Problems with the placenta, such as those that occur with preeclampsia and some infections, may cause defects in how the fetal brain develops. A new mouse model suggests that placental complications result in lower levels of a particular hormone, negatively impacting brain development and social behaviors, particularly in males (Vacher et al., Nat. Neurosci., 2021). The work was supported in part by a Pilot Award to SFARI Investigator Anna Penn.
The hormone allopregnanolone, or ALLO for short, is a progesterone-derived inhibitory (GABAergic) steroid that affects how brain cells communicate. ALLO is produced in the endocrine system, where it can cross into the brain itself. During pregnancy, the placenta supplies additional progesterone, causing increases in the concentration of ALLO in the fetal brain. In animal models, blocking ALLO production with drugs causes neuron damage and defects in myelin, the protective neuron sheath (Brunton et al., Prog. Neurobiol., 2014). This new study asked whether placental-driven increases in ALLO were specifically necessary for fetal brain health, locking the production of ALLO in the mouse placenta and confirming a critical role for placental ALLO in supporting healthy fetal brain development.
In this mouse model, the loss of maternally supplied placental ALLO caused fetal brains to have much less ALLO. This resulted in changes in myelin precursors and myelination in the cerebellum — a brain region important for sensorimotor behaviors and emotional control — with males showing more myelin and females somewhat less. Male offspring were also less likely to interact with other mice and showed increases in motor-based repetitive behaviors. Both the cerebellar myelin and behavioral effects reversed when the pregnant dams were given ALLO.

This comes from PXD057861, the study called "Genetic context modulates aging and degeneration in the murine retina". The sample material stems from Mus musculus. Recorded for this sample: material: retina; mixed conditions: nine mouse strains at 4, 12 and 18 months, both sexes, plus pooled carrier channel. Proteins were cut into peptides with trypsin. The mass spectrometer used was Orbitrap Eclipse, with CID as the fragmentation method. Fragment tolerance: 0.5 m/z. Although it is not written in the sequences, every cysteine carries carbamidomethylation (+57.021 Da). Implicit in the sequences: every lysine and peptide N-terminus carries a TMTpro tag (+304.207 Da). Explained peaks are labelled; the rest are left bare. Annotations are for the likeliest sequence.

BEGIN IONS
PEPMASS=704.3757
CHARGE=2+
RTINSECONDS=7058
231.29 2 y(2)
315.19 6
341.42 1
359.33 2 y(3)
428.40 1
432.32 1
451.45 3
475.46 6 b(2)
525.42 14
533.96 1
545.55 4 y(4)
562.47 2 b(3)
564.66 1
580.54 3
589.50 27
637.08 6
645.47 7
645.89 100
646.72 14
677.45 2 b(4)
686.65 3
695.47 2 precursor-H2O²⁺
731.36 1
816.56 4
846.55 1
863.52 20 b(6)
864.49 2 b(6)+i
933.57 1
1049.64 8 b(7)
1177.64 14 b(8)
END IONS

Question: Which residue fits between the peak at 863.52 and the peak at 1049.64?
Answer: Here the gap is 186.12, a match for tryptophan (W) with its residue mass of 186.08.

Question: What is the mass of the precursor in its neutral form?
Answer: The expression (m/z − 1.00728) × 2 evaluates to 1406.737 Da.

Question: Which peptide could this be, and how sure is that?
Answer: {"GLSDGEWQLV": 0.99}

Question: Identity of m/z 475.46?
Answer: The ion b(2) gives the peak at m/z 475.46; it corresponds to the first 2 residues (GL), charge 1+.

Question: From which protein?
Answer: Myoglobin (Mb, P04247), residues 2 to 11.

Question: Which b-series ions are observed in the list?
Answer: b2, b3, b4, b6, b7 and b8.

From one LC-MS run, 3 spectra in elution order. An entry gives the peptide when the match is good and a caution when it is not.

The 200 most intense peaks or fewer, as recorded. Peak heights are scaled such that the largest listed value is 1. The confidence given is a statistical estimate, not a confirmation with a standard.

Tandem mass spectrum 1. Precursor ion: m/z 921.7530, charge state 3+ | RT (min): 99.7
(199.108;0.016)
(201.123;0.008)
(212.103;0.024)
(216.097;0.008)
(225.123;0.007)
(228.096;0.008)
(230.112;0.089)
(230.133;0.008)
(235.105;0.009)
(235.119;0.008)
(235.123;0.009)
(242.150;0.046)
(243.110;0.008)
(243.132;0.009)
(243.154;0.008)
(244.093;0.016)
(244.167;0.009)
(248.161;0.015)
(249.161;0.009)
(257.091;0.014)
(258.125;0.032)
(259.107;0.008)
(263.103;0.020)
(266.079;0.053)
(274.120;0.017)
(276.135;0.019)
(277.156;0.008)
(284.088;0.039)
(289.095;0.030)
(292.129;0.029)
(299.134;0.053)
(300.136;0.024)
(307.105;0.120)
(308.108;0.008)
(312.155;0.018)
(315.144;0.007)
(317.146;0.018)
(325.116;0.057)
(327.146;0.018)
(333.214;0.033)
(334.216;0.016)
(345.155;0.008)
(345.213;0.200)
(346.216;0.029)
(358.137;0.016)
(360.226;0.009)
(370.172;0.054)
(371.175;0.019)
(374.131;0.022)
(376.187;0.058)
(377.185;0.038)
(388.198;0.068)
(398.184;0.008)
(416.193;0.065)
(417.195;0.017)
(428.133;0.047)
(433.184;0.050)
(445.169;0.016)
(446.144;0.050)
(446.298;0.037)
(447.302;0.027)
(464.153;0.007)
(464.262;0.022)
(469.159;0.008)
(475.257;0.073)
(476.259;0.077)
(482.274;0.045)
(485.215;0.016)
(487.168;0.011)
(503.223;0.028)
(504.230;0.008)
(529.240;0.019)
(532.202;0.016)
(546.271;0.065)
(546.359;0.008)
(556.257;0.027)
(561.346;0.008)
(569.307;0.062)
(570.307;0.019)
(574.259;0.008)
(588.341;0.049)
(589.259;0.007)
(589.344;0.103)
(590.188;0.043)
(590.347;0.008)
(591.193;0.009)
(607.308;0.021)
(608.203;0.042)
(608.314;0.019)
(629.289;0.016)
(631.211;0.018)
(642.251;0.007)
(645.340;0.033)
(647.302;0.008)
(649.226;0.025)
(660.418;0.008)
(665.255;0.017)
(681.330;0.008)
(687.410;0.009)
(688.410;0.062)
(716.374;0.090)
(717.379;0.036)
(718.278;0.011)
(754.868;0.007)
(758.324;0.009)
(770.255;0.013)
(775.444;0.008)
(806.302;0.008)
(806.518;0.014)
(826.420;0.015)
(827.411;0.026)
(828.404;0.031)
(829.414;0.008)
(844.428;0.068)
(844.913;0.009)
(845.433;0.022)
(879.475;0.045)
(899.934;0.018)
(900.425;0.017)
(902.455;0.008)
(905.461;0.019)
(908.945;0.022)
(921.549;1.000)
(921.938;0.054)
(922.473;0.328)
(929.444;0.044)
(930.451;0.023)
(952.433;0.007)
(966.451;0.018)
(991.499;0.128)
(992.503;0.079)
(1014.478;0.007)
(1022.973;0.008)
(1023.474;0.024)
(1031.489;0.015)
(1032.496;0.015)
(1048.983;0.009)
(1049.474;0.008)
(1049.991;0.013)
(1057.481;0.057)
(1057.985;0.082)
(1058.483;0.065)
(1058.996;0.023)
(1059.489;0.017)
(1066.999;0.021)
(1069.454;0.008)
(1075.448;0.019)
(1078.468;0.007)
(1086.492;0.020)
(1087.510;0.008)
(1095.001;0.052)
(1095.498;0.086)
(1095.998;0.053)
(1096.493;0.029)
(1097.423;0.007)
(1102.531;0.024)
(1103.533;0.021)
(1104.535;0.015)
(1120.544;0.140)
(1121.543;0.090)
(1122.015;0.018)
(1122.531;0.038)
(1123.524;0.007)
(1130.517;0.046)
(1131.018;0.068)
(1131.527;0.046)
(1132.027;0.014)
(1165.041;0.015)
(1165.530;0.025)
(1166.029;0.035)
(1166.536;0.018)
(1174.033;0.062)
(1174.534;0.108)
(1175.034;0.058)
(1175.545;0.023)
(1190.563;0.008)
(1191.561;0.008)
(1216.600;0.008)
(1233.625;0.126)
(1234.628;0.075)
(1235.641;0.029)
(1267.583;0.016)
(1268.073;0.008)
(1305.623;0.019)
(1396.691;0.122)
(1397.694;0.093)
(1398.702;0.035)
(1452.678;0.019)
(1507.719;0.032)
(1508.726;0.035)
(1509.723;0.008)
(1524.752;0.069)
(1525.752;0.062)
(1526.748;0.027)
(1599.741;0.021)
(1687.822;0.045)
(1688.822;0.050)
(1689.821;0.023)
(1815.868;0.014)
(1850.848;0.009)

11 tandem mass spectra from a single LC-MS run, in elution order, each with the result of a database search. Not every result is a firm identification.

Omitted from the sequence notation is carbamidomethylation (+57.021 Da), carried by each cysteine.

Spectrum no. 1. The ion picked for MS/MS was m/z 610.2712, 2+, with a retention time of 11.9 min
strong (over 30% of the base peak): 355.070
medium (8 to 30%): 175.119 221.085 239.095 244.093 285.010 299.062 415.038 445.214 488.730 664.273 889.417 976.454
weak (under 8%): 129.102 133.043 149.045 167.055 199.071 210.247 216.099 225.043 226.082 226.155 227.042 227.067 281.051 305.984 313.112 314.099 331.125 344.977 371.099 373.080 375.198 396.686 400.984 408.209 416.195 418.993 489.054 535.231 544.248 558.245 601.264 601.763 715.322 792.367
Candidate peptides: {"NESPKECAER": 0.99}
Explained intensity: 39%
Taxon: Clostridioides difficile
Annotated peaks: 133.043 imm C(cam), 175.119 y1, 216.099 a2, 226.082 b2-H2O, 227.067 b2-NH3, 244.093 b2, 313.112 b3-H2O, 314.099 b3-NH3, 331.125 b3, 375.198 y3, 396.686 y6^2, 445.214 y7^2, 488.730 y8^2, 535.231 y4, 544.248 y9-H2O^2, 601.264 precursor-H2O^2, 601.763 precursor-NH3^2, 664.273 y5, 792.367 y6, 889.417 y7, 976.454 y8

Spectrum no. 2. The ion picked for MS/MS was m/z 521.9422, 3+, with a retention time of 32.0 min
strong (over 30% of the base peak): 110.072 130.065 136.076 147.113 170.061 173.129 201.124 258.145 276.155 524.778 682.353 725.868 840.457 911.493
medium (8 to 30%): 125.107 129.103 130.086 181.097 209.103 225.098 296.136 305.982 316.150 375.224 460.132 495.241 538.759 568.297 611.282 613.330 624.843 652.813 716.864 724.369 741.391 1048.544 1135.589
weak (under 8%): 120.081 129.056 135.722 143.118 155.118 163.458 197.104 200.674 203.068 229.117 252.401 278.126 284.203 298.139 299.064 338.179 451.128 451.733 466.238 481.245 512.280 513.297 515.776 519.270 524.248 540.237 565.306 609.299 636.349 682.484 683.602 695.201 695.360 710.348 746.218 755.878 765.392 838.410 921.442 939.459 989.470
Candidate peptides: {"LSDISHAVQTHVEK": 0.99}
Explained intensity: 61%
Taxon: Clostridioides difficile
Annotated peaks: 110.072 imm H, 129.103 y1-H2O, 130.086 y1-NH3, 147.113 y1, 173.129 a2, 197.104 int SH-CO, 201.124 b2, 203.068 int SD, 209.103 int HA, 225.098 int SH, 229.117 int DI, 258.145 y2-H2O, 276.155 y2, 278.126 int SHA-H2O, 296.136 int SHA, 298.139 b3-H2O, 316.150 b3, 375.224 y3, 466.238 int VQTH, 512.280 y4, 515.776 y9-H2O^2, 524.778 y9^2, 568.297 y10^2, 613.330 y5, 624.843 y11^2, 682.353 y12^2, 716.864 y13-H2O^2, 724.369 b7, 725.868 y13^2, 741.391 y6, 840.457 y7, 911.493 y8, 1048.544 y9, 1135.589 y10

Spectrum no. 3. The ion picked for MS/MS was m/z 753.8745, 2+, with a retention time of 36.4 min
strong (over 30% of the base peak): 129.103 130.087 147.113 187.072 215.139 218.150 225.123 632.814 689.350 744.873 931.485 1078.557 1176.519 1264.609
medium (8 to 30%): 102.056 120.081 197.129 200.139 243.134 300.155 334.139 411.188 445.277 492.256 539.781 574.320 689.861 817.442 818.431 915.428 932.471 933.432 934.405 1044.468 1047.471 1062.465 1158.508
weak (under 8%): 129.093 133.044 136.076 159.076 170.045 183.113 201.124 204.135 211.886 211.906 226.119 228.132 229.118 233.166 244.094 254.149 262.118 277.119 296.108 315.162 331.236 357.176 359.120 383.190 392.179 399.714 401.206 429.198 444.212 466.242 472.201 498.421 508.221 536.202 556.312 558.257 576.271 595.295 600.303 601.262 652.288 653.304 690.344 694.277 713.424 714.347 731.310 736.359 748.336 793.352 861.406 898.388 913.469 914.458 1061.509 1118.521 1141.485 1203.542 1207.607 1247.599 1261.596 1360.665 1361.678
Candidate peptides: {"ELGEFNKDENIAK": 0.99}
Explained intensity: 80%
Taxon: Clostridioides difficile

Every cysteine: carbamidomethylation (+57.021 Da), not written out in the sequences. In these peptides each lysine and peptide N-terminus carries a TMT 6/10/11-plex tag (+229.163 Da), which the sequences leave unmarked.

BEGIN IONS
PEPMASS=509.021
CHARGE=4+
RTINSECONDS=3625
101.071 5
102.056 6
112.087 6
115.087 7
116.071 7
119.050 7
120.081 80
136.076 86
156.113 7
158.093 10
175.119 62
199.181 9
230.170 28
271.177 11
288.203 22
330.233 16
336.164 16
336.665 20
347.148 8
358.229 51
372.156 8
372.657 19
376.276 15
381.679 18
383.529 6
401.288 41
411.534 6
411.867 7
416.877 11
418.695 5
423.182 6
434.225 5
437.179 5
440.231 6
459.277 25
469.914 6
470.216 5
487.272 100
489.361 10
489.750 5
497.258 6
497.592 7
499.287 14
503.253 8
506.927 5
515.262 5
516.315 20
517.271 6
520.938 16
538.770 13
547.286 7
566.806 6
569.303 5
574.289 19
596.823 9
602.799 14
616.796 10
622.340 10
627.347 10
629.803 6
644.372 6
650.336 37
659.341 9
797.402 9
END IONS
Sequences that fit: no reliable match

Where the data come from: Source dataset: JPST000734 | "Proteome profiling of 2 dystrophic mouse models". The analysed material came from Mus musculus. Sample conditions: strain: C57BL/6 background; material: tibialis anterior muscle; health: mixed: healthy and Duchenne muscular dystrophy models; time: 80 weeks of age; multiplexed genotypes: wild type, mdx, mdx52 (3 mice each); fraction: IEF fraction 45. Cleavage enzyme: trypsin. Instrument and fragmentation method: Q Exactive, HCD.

While these findings were in mice, the study also found that preterm infants — who have less time in the placenta — show similar sex-specific changes in cerebellar myelin. Preterm birth is also a risk factor for autism, a condition often characterized by changes in social behaviors and repetitive behaviors.
Interestingly, clinical trials are already underway for the use of synthetic forms of ALLO in treating some neuropsychiatric disorders — including major depression and fragile X syndrome. Synthetic ALLO, marketed as Zulresso, has also already been approved for the treatment of postpartum depression. The current data suggest that synthetic ALLO may be of use for placental dysfunctions as well, helping to promote healthy fetal brain development — though some caution is warranted, as detrimental effects seen in a portion of control mouse offspring suggest the right ALLO dosage may be critical.
Placental endocrine function shapes cerebellar development and social behavior.
Vacher C.-M., Lacaille H., O’Reilly J.J., Salzbank J., Bakalar D., Sebaoui S., Liere P., Clarkson-Paredes C., Sasaki T., Sathyanesan A., Kratimenos P., Ellegood J., Lerch J., Imamura Y., Popratiloff A., Hashimoto-Torii K., Gallo V., Schumacher M., Penn A. A.